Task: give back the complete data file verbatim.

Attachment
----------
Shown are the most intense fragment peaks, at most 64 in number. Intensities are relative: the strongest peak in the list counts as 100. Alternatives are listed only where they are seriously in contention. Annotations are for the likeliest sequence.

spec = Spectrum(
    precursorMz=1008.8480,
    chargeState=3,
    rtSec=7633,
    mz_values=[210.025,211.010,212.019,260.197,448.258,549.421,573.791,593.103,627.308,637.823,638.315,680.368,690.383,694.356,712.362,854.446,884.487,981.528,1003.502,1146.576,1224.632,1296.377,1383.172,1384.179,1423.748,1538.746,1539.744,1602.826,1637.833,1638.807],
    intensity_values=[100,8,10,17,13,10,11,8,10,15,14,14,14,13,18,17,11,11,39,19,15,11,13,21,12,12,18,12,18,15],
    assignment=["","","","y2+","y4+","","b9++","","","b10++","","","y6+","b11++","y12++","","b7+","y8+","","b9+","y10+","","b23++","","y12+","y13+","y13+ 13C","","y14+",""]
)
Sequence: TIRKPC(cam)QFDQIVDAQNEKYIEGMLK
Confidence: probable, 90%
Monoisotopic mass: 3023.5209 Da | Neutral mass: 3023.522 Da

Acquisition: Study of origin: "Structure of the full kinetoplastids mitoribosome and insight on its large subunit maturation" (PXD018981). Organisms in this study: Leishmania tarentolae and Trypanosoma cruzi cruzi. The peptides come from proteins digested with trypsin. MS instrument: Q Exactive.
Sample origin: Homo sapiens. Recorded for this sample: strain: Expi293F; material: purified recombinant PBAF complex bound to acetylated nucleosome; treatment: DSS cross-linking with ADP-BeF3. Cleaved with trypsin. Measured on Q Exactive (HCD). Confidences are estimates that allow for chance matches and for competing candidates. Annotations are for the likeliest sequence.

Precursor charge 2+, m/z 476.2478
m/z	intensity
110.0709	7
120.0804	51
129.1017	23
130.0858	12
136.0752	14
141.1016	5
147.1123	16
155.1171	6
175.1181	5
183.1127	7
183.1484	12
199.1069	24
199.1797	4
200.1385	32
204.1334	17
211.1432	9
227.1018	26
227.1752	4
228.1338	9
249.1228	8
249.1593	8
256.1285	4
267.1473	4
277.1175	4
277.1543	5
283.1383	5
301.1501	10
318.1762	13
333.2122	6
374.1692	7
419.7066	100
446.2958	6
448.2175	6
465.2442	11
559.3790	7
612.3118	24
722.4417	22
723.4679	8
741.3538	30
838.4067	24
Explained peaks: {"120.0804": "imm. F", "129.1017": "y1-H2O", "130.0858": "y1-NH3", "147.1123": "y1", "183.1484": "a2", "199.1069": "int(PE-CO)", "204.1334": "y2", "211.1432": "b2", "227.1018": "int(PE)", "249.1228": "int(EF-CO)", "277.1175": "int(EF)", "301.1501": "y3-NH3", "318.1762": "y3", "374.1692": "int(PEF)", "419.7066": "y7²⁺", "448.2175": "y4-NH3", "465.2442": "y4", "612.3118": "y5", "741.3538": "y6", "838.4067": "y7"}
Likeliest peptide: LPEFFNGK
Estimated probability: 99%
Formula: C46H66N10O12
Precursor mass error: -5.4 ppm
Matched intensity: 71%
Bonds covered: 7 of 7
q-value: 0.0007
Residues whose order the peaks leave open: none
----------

Shown are the most intense fragment peaks, at most 64 in number. Intensities are relative: the strongest peak in the list counts as 100. Alternatives are listed only where they are seriously in contention. Annotations are for the likeliest sequence.

spec = Spectrum(
    precursorMz=1008.8480,
    chargeState=3,
    rtSec=7633,
    mz_values=[210.025,211.010,212.019,260.197,448.258,549.421,573.791,593.103,627.308,637.823,638.315,680.368,690.383,694.356,712.362,854.446,884.487,981.528,1003.502,1146.576,1224.632,1296.377,1383.172,1384.179,1423.748,1538.746,1539.744,1602.826,1637.833,1638.807],
    intensity_values=[100,8,10,17,13,10,11,8,10,15,14,14,14,13,18,17,11,11,39,19,15,11,13,21,12,12,18,12,18,15],
    assignment=["","","","y2+","y4+","","b9++","","","b10++","","","y6+","b11++","y12++","","b7+","y8+","","b9+","y10+","","b23++","","y12+","y13+","y13+ 13C","","y14+",""]
)
Sequence: TIRKPC(cam)QFDQIVDAQNEKYIEGMLK
Confidence: probable, 90%
Monoisotopic mass: 3023.5209 Da | Neutral mass: 3023.522 Da

Acquisition: Study of origin: "Structure of the full kinetoplastids mitoribosome and insight on its large subunit maturation" (PXD018981). Organisms in this study: Leishmania tarentolae and Trypanosoma cruzi cruzi. The peptides come from proteins digested with trypsin. MS instrument: Q Exactive.
Sample origin: Homo sapiens. Recorded for this sample: strain: Expi293F; material: purified recombinant PBAF complex bound to acetylated nucleosome; treatment: DSS cross-linking with ADP-BeF3. Cleaved with trypsin. Measured on Q Exactive (HCD). Confidences are estimates that allow for chance matches and for competing candidates. Annotations are for the likeliest sequence.

Precursor charge 2+, m/z 476.2478
m/z	intensity
110.0709	7
120.0804	51
129.1017	23
130.0858	12
136.0752	14
141.1016	5
147.1123	16
155.1171	6
175.1181	5
183.1127	7
183.1484	12
199.1069	24
199.1797	4
200.1385	32
204.1334	17
211.1432	9
227.1018	26
227.1752	4
228.1338	9
249.1228	8
249.1593	8
256.1285	4
267.1473	4
277.1175	4
277.1543	5
283.1383	5
301.1501	10
318.1762	13
333.2122	6
374.1692	7
419.7066	100
446.2958	6
448.2175	6
465.2442	11
559.3790	7
612.3118	24
722.4417	22
723.4679	8
741.3538	30
838.4067	24
Explained peaks: {"120.0804": "imm. F", "129.1017": "y1-H2O", "130.0858": "y1-NH3", "147.1123": "y1", "183.1484": "a2", "199.1069": "int(PE-CO)", "204.1334": "y2", "211.1432": "b2", "227.1018": "int(PE)", "249.1228": "int(EF-CO)", "277.1175": "int(EF)", "301.1501": "y3-NH3", "318.1762": "y3", "374.1692": "int(PEF)", "419.7066": "y7²⁺", "448.2175": "y4-NH3", "465.2442": "y4", "612.3118": "y5", "741.3538": "y6", "838.4067": "y7"}
Likeliest peptide: LPEFFNGK
Estimated probability: 99%
Formula: C46H66N10O12
Precursor mass error: -5.4 ppm
Matched intensity: 71%
Bonds covered: 7 of 7
q-value: 0.0007
Residues whose order the peaks leave open: none